Brahms: The Complete Chamber Music
CDS44331/42 12CDs Boxed set (at a special price)
Movement 1: Allegro non troppo
Movement 2: Andante moderato
Movement 3: Quasi menuetto, moderato – Allegro vivace
Movement 4: Allegro non assai
Whether or not Brahms was consciously aware of it, the theme of the slow movement is essentially an inverted form of the opening Allegro’s second subject. The sonority in which the theme is first heard is of a leanness that might have appealed to Haydn. It has the melody entrusted to the first violin, while viola and cello accompany with a smoothly flowing line moving in parallel octaves. Following this two-stranded texture, the full quartet sound emerges only gradually. For his contrasting middle section Brahms again takes a leaf out of Schubert’s book, and writes a dramatic, agitated passage in the minor. But the outburst is short-lived, before the emergence of a resigned, warmly lyrical theme in the major. It is this new theme that will later be used to bring the piece to a gentle conclusion—but not before Brahms has presented a full-scale reprise of the opening theme in the ‘wrong’ key of F major. The false reprise, if such it is, is perhaps Brahms’s compensation for the fact that all four of the quartet’s movements are in the same tonality of A.
For his third movement, Brahms makes a nostalgic return to the world of the eighteenth-century minuet. But this is no straightforward minuet, and in place of a trio it has a delicate scherzo-like passage in a quicker tempo. It is, then, a dual-purpose piece of a kind more often found in Brahms’s three-movement works, where the centrepiece can function as slow movement and scherzo rolled into one—as it does in the Violin Sonata in A major Op 100 and the String Quintet in F major Op 88. In the A minor String Quartet the integration between the two opposing types of material is particularly subtle: the scherzo-like passage is briefly interrupted by a return to the tempo of the minuet—once again in the ‘wrong’ key; but rather than invoke the minuet’s actual theme, the intervention is based on the melodic outline of the scherzo.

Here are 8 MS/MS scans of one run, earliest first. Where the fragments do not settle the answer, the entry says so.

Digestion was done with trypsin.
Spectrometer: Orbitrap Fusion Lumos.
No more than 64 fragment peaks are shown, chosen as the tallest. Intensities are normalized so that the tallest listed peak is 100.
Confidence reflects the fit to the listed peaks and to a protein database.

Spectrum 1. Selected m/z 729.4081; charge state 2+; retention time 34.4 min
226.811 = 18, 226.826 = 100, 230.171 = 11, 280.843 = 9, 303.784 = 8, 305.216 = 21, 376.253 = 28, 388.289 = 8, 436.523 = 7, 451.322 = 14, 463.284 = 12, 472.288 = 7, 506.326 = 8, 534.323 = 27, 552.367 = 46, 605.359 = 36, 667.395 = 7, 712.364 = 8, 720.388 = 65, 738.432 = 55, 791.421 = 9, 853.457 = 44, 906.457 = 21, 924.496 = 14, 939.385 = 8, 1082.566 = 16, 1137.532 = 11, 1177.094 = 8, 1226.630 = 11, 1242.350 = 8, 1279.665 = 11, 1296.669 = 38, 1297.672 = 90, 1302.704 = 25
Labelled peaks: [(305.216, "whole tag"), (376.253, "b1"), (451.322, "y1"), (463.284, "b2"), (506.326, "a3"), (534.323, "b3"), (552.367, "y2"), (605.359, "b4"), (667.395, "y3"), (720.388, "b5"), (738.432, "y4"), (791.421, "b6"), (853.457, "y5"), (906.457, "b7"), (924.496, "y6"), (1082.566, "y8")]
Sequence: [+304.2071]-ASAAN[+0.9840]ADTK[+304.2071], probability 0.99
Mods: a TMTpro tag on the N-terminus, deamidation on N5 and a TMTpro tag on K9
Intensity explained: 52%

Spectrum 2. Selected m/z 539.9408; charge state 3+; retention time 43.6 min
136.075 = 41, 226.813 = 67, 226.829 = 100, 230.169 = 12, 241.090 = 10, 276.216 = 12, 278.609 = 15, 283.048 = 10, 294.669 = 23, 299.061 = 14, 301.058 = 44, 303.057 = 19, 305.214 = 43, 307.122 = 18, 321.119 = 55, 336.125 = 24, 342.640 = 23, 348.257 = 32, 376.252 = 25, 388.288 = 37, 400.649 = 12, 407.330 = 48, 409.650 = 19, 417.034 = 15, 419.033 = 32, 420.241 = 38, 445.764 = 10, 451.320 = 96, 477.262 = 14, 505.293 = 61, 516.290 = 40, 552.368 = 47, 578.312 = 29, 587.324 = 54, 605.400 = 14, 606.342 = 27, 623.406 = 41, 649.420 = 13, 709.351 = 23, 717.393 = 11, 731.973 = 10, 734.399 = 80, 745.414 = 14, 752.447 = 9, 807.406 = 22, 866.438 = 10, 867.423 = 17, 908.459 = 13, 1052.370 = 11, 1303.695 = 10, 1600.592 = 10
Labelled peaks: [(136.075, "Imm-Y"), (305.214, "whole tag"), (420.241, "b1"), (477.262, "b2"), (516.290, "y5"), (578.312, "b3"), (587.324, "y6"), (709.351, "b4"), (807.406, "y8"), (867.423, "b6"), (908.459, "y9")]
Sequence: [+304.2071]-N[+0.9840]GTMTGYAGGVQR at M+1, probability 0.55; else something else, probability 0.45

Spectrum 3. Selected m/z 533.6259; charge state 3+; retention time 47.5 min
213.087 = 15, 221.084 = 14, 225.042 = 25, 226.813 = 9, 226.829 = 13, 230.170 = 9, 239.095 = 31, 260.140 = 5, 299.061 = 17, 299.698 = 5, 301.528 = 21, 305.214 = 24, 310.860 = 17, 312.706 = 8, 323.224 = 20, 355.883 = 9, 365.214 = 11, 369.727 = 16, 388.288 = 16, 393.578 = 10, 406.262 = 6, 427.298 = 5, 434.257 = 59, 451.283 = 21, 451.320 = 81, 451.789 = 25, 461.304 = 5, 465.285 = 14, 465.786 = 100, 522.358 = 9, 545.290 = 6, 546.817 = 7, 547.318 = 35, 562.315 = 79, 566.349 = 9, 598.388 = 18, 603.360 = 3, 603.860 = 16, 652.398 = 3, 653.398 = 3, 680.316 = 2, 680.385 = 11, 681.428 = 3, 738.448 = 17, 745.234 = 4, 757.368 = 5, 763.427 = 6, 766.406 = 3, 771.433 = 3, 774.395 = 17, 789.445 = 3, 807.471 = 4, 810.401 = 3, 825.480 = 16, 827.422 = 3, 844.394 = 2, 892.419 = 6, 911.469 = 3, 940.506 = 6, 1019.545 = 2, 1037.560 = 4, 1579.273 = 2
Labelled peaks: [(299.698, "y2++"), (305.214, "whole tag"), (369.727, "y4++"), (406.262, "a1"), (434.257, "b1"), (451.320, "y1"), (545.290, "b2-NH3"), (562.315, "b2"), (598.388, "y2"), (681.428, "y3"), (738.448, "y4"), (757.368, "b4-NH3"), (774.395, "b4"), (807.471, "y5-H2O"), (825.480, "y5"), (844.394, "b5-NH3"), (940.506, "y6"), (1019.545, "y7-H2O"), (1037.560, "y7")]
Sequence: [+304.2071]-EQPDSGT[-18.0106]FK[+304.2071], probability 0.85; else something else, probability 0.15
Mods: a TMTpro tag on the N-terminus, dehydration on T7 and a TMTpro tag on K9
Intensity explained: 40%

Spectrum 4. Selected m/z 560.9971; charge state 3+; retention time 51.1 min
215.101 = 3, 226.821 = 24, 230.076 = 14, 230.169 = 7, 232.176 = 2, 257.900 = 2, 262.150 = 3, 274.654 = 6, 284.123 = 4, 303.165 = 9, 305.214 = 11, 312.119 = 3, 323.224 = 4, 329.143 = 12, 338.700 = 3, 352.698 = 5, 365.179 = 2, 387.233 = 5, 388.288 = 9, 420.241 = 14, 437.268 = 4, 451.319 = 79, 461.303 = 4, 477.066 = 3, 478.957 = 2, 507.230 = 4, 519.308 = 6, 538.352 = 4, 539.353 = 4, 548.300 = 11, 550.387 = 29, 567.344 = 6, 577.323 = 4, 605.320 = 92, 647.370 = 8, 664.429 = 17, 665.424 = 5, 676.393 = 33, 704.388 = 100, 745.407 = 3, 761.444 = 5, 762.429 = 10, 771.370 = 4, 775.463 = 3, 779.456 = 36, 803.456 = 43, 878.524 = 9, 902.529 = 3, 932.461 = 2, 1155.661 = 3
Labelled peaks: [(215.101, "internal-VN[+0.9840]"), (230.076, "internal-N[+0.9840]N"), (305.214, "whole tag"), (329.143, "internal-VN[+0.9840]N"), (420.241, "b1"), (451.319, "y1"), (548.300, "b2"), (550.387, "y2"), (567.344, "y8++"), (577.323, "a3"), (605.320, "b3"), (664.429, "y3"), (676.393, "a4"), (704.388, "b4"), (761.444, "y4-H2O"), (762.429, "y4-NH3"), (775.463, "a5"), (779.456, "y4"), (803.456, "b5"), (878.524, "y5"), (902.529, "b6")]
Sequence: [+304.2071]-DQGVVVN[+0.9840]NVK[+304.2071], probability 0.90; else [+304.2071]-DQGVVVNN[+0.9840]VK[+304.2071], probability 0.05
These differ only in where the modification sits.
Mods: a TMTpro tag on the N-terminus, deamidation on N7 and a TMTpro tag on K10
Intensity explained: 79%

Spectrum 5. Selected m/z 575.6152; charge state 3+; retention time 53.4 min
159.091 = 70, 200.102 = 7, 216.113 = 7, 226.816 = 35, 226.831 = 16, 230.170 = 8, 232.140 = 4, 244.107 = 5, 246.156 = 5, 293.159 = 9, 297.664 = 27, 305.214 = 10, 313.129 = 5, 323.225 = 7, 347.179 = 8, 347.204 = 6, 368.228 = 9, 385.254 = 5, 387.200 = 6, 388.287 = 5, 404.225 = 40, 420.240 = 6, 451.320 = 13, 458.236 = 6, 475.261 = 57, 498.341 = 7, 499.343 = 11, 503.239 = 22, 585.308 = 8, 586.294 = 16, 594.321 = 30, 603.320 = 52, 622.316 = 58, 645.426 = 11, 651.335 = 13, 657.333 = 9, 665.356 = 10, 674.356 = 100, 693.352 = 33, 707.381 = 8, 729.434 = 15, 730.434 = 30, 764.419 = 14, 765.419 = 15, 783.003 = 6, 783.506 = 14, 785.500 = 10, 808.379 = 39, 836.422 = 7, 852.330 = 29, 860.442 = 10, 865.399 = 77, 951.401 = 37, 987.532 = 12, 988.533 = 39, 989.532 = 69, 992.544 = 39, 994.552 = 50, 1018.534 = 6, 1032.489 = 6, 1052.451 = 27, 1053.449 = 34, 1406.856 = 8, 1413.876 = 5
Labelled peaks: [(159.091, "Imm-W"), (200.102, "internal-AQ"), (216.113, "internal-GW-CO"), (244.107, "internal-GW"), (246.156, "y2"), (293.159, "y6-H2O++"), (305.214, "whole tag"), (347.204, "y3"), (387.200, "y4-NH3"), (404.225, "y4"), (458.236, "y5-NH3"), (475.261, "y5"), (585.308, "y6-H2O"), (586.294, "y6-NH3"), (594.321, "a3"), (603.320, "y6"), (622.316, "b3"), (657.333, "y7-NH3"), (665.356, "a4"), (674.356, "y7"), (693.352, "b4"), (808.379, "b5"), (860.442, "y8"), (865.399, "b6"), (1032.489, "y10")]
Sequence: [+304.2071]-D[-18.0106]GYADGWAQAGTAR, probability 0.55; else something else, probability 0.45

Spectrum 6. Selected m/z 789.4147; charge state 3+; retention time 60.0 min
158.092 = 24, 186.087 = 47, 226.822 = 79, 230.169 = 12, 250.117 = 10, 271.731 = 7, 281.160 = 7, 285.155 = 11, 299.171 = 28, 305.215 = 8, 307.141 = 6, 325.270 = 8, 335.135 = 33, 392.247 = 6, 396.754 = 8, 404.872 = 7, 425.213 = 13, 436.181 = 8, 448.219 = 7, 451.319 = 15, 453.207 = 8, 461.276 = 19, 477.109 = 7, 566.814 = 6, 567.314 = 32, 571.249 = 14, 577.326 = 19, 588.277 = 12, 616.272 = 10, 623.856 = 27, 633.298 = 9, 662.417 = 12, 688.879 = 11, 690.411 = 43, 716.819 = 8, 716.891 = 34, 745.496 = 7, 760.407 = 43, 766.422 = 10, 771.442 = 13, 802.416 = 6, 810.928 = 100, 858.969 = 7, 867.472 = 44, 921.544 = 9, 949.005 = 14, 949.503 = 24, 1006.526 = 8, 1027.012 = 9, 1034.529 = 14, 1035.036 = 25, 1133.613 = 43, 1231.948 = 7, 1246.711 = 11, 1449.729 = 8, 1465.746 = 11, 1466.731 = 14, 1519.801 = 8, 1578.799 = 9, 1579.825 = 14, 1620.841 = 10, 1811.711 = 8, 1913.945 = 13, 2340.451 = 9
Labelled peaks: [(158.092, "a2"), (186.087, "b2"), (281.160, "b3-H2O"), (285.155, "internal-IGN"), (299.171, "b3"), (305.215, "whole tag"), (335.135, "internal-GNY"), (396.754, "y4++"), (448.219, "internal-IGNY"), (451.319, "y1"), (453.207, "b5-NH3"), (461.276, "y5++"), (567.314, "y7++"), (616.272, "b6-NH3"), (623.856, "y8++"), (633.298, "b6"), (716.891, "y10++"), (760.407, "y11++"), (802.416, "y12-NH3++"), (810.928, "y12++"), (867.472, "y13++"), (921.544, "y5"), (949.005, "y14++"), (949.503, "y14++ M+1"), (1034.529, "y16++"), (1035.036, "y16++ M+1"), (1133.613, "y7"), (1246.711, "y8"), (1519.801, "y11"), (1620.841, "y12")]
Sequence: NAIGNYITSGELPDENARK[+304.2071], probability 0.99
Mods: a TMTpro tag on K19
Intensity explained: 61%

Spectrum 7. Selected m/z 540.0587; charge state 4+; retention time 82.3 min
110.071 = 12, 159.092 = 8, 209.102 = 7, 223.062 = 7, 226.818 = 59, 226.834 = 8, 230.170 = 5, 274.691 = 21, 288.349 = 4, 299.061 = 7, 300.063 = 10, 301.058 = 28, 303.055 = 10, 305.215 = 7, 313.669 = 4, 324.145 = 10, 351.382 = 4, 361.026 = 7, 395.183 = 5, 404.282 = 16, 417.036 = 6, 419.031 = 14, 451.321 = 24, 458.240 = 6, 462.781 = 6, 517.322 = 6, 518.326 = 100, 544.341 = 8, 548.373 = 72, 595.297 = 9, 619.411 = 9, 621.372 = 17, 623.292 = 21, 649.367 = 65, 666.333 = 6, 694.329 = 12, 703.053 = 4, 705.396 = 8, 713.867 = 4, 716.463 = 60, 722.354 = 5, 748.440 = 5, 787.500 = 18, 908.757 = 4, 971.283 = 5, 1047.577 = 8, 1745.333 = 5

The finale derives much of its tension from a metrical conflict between theme and accompaniment. The main subject gives the impression of being largely in duple metre, while its emphatic chordal accompaniment is in a firm triple time. The phrases of the theme’s second half, moreover, divide the 3/4 bar into two equal halves of one-and-half beats, so that the accompaniment, remaining very much on the beat, sounds more dislocated than ever. The conflict is resolved towards the end of the piece, where the theme is transmuted into a gentle, albeit syncopated, waltz in the major. But in the end Brahms will have none of such whimsy, and the music turns back to the minor, and hurtles inexorably towards an accelerated conclusion.
from notes by Misha Donat © 2007